It has been postulated that psychological stress in the mother, if present at a critical time of brain development, can permanently alter a child’s response to stress and may have long-term negative consequences. In response to stress, blood flow to the uterus is restricted and the fetus receives fewer nutrients, which may result in lower birth weight. Several studies have demonstrated an association between maternal stress and low birth weight, and it is felt that low birth weight is a marker for stressful intrauterine conditions.
Exposure to various stressors during the prenatal period may also lead to hormonal changes, and there is concern that when the developing fetus is exposed over a prolonged period of time to elevated levels of stress hormones, such as cortisol, permanent changes in the child’s stress response mechanism may occur. Animal studies have indicated that prenatal stress is associated with long-term disturbance in hypothalamic-pituitary-adrenal (HPA) axis function, and there is now some evidence in humans to support this hypothesis.
A recent study indicated that exposure to prenatal maternal anxiety predicted higher levels of cortisol in children 10 years of age. It has yet to be elucidated how these increases in cortisol secretion may affect a child’s response to stress and subsequent vulnerability to mood or anxiety disorders.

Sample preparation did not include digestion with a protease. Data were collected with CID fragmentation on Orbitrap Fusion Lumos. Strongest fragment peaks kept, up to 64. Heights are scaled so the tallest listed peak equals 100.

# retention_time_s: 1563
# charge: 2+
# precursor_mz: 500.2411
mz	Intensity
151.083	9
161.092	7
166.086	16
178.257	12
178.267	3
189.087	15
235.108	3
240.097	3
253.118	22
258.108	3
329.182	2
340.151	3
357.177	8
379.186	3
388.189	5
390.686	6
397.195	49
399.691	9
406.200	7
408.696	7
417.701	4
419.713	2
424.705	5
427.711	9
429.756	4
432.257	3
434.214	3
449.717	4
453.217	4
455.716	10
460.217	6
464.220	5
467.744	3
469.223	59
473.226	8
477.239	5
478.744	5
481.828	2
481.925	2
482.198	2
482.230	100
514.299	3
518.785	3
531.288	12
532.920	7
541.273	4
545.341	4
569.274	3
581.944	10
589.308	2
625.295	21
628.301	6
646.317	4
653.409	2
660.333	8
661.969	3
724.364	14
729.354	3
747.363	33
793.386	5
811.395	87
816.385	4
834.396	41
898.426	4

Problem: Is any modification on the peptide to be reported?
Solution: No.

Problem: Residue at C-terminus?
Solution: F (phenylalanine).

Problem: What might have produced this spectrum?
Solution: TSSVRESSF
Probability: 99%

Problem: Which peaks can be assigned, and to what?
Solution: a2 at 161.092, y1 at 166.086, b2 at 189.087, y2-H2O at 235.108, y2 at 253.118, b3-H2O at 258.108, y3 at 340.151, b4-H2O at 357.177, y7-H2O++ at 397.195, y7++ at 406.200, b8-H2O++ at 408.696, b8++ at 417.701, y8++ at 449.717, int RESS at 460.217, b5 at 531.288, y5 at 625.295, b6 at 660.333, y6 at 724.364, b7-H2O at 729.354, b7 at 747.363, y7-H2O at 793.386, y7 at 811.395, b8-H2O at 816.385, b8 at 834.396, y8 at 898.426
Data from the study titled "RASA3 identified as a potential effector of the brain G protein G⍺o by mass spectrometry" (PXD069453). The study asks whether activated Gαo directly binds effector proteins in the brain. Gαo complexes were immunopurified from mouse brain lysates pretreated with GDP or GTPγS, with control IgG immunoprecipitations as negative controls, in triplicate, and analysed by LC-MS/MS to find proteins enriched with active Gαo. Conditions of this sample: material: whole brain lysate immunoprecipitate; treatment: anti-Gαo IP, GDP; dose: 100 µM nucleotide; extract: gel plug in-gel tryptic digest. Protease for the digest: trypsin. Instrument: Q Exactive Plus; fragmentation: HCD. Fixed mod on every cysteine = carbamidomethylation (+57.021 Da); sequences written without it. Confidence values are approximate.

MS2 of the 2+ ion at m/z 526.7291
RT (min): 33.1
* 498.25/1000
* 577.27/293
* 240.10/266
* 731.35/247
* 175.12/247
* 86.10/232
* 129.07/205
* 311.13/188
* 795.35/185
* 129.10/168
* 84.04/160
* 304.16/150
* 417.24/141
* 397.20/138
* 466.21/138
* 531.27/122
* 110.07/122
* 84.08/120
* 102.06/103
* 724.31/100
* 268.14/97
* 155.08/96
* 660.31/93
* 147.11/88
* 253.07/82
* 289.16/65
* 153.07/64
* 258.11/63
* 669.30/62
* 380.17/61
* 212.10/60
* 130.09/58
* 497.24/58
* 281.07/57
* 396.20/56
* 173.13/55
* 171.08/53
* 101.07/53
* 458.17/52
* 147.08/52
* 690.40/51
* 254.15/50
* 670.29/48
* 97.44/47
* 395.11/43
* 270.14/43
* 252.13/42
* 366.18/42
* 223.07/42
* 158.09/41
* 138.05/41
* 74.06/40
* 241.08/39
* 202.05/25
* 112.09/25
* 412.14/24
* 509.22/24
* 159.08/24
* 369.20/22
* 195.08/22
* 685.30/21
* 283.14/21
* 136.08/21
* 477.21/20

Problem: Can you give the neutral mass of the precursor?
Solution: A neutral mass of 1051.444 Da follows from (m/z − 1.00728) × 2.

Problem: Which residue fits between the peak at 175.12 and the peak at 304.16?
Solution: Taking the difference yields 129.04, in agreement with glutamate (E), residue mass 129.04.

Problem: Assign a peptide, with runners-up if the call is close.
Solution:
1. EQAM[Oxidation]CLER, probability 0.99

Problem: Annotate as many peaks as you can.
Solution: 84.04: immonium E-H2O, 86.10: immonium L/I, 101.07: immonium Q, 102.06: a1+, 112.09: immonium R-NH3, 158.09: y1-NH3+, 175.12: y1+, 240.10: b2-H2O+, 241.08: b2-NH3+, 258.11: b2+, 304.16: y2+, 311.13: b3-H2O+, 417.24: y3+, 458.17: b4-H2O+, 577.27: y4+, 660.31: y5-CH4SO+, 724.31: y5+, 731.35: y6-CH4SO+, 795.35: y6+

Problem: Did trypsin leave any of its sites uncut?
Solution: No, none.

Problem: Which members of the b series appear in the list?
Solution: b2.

In a recently published longitudinal study, Ian Colman of the University of Alberta and colleagues in Britain followed a group of 5362 individuals born in 1946, who were assessed on 21 occasions until the age of 53. Data on mood and anxiety symptoms were gathered at ages 13, 15, 36, 43 and 53.
The study found that those with lower birth weights were more likely to have worse outcomes in terms of vulnerability to mood and anxiety symptoms. There also appeared to be a dose-response effect: the lower the birth weight, the more likely an individual would suffer from a mood disorder later in life. In addition, there was an association between early delays in motor development and later courses of depressive or anxious symptoms.
Although this study didn’t assess maternal stress during the pregnancy, lower birth weight was used as proxy for the adverse events to which the fetus is exposed during development. While low birth weight may be a marker for maternal stress, there are many other factors which contribute to low birth weight. The authors emphasize that not all small babies will experience poor mental health in the future; rather, these findings underscore the belief that conditions in the womb have an important effect on a child’s future development.
Snezana Milanovic, MD, MSc
Colman I, Ploubidis GB, Wadsworth ME, Jones PB, Croudace TJ. A longitudinal typology of symptoms of depression and anxiety over the life course. Biol Psychiatry 2007; 62(11):1265-71.
O‘Connor TG, Ben-Shlomo Y, Heron J, Golding J, et al. Prenatal anxiety predicts individual differences in cortisol in pre-adolescent children. Biol Psychiatry 2005; 58: 211-217.
Weinstock M. Alterations induced by gestational stress in brain morphology and behaviour of the offspring. Prog Neurobiol 2001; 65: 427-451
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